Another plus about the G602 is Logitech's gaming software. It's lightweight and offers lots of options for customizing your mouse, such as binding macros and other functions to the buttons and giving notifications about battery life. It also tells whether your mouse is set to "performance" or "endurance" mode.
From the main screen, pictured above, you can set the mouse to operate with settings saved to the internal memory or to use profiles stored on the computer. If you frequently travel with your mouse or prefer to uninstall the driver after configuration, this should prove useful. When operating off of internal memory, the customization options are a bit more limited than when set to the mode allowing the mouse to use profiles on your PC or Mac.
In internal memory mode, you can set functions to the buttons and customize your DPI, but only in increments of 250. You can also switch acceleration on or off. But when you switch to profiles stored on the computer, things become a bit more interesting. You can adjust the DPI in increments of 50 instead of 250 and have the software scan for games installed on your computer, and when you launch one, the software will automatically switch to the profile set to that specific game. If the scanner doesn't detect one of your games, you can add the program to a manually created profile, which will serve the same purpose as the pre-made Logitech profiles. This allows you to create multiple configurations for all your games and not have to use up a button for switching between them. A separate window has been devoted to this. Since the internal memory mode doesn't allow for such functionality, there are only two windows within the software for customization in that mode in comparison.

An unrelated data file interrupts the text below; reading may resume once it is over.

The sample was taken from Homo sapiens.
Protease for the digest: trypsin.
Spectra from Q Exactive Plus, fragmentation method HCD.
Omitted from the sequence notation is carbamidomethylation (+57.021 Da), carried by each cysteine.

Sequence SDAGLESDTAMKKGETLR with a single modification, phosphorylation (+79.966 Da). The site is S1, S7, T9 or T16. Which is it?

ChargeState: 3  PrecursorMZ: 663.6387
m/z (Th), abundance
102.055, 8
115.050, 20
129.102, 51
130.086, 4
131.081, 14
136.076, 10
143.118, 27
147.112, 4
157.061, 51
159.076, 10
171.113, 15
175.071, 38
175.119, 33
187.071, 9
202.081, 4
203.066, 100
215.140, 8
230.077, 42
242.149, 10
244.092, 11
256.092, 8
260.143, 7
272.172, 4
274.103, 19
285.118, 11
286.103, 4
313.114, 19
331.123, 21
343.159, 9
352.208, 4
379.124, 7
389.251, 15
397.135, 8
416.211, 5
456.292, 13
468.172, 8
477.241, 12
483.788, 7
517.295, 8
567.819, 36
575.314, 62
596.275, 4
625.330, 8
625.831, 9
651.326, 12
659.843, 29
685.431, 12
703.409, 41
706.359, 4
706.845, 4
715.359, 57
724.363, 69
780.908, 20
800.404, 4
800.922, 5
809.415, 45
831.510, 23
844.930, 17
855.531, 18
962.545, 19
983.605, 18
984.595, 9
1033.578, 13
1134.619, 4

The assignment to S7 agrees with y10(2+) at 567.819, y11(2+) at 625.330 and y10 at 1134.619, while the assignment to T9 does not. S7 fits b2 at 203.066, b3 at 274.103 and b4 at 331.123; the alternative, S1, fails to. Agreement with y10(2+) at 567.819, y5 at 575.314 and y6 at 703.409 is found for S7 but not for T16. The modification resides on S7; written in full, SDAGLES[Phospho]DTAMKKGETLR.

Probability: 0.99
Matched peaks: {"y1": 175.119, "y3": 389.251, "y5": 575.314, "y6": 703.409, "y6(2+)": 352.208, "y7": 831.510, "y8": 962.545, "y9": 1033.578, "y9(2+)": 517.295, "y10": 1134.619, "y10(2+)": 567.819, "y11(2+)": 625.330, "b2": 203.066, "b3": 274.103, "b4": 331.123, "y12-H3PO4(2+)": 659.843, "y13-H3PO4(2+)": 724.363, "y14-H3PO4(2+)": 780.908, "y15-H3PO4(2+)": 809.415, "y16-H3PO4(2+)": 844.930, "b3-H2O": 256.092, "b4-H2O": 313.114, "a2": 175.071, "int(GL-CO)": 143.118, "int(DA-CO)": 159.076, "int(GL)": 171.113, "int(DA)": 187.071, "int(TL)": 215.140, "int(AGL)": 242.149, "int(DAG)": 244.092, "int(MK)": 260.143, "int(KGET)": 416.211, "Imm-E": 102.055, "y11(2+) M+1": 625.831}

I have hesitation in saying that the G602 is the best wireless gaming mouse on the market. Many folks claim this to be true, as the sensor features zero hardware acceleration and works far better on cloth surfaces. Just about every other wireless gaming mouse available at the moment uses laser illuminated sensors, which are far more picky about the surface they use and have slight hardware acceleration that cannot be turned off or disabled. That sounds pretty bad to a lot of folks, so why would I hesitate in calling the G602 the best wireless gaming mouse you can buy? Well, the perfect control speed of the sensor used in the G602 (known as AM010) is incredibly low. So low, in fact, that I made it malfunction multiple times in-game and even a few times while browsing the net. While Entous is not the most accurate representation of sensor performance, it shows results that match this claim:
Steelseries QcK Test
Steelseries 4HD Test